Educating Girls In Northern Laos
Reading opens up the gates to learning, to the internet, to health, to self-esteem, and even to a degree of power over our own destiny. Try to imagine your world without reading. Northern Laos still has lots of communities where there have never been any schools at all, for neither boys nor girls. And, then try to imagine living in a culture where girls and women have learned to be afraid of public interactions like going to school with boys. Wonder a bit: What must be involved to produce such reluctance? How about having your kids imagine working on a blackboard made out of boards and black paint: see the picture!
What can you do about this? If you are able: try to read some stories with some young kids. If you are a parent or grandparent—try to read to the kids before they go to bed at night. I think it’s a more precious gift than we realize. Someone told me once that when dads read to their young daughters it has a long-term, positive self-esteem effect on the daughters.
The story that Ann Thomas tells about the people CRWRC (soon to be World Renew) works with in Mai District of northern Laos is actually a powerful tale of change. There are some people in the story who show the courage to face a negative aspect of their own cultural environment. There is an old man who shows leadership in advocating for change. Thanks to Ann for sharing her literacy expertise and this write up as a consultant to CRWRC.
Thanks for reading this,
New Class at Dawn on the Mountain Ridgetop
-by Anne Thomas
‘Ping Ping Ping’ sounded throughout the cold night air in the mountain top village. It was not yet 5 AM, with still at least an hour until dawn. The stars shone bright and crystal clear against the dark sky. Soon a new day would be dawning in Phia Lo Kao village, a large Akha village situated high on a mountain saddle at just the right place to catch the cool breezes. Akha women were bending over tiny kerosene lamps, using a taught rope made of vine to fluff the cotton balls which they would spin into thread throughout the day as they walked forth on mountain trails to their distant fields. They then store the thread on the small wooden spindles, before weaving the homespun cloth which they dye a deep indigo blue.
The two Parent Teachers’ Association women of Phia Lao Kao village, ‘Nang Jae Tall’ and ‘’Nang Jae Short’, arrived at the literacy classroom at dawn, bringing with them seven teenage girls. Most were age 14 to 16, although they look much younger due to malnutrition. The previous evening the PTA had taken action when it was discovered that there were over a dozen girls missing from the literacy class because they lacked the confidence to enroll. The class was full of boys who had been studying for over a month, but no girls. The solution: the PTA women would bring the girls to a ‘make up’ class to be held at dawn for the reluctant enrollees: seven teenage girls who had never attended school before.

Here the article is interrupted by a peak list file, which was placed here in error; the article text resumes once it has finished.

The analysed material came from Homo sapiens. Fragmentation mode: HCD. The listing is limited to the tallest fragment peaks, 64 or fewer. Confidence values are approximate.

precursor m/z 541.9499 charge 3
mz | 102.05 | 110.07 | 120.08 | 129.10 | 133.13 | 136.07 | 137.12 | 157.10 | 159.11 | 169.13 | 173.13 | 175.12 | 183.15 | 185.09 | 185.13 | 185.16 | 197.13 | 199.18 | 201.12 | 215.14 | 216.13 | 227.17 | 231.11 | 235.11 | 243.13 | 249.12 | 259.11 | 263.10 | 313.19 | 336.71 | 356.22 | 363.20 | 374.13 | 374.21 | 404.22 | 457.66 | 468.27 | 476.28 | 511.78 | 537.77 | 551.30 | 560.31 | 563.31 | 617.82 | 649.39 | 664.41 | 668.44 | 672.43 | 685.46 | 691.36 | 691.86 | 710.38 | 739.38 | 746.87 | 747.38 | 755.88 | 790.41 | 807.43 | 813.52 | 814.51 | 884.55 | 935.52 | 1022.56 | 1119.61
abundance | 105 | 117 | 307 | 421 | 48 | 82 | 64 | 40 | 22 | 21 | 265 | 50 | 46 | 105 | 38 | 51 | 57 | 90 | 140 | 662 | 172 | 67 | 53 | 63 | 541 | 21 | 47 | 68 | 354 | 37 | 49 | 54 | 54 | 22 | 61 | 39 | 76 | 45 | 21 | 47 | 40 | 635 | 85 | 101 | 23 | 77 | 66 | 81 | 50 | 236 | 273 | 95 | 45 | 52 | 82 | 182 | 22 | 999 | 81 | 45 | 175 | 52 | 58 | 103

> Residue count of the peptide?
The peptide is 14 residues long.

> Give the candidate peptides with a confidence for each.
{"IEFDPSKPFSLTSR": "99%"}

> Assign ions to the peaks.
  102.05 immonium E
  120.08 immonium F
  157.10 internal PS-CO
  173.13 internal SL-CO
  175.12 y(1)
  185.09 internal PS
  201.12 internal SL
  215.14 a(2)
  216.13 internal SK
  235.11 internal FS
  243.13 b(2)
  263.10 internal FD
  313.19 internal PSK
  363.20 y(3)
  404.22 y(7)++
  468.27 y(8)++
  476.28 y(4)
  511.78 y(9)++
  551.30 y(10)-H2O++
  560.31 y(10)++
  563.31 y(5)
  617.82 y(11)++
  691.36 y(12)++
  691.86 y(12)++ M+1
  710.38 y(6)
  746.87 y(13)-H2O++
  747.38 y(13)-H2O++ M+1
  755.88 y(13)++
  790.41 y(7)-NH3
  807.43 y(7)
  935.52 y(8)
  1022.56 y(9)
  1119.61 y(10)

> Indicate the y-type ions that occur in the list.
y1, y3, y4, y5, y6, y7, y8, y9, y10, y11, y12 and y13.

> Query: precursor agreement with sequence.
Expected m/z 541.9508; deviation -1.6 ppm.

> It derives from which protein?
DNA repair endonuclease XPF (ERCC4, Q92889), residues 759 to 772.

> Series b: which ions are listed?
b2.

The two PTA women led the girls to the waiting teacher and watched while they got started with their first day of class. The girls were too shy to sit in the literacy classroom, and formed a circle outside. The photos show the progression of the class over six months.
Book 2 lesson 46
Teacher Khamchan stands at the blackboard with a student who confidently holds a flashcard and counts the number of times the new ‘key word’ appears in the lesson.
The newest pre-literate class swelled from 7 to 12 students, all girls. New students enrolled when they saw the success of the original seven. They write their names and ages on slates and shyly hold them up. Most are age 15 to 16.
Nang Jae Short and Nang Jae Tall proudly observe each of the three beginning literacy classes held in the wooden community building which serves one-room schoolhouse. A visiting Ministry of Education official (pink shirt) tests the students with flashcards. This class pictured is one of the more advanced classes. Although most cannot read and write themselves, members of the Parent Teachers’ Association (PTA) visit the classes regularly. They also make sure that the teenagers who should be in literacy class have enrolled and are attending.
Mr. Pha visiting the school. He is one of the oldest men in the village at age 69. He regrets having no opportunity to learn to read in the village when he was young. Now he feels he is too old, but he says he will do everything he can to ensure that the younger generation in his village can access the education which he never had a chance to get. As a PTA member, Mr. Pha visits both the evening literacy classes and the new primary school, to ensure classes run smoothly.
Flashback: Dec 2009 and January 2010
In PhiaLao Kao village, none of the nearly 100 women and girls between the ages of 15-45 were literate when the Lao Literacy Project started in Dec 2009, and only about 20 of the 98 teenage boys and men were semi-literate. The few men who had been to school were recruited as the literacy teachers. Nang Jue Tall, who in her late 20s was the youngest of the PTA members, attended literacy classes. She had the distinction of being the first married woman to participate in literacy classes in 2009.
The enthusiasm of the new readers, together with the active support of the PTA, has impacted Phia Lao Kao. More pre-literates were motivated to enroll after they saw the success of the preceding classes. PhiaLao Kao village started two new classes of preliterates in January, 2012.
Where is Loas Phongsaly Province, Loas?
How You Can Help
I hope this story also leads to a deeper gratitude within all those who read it. (I think that there is even a spirituality of gratitude.) And if you find that this work of opening up the world of learning for marginalized people invites you to participate—-we need your financial help. You can contribute to this good thing the Lord has given us to do!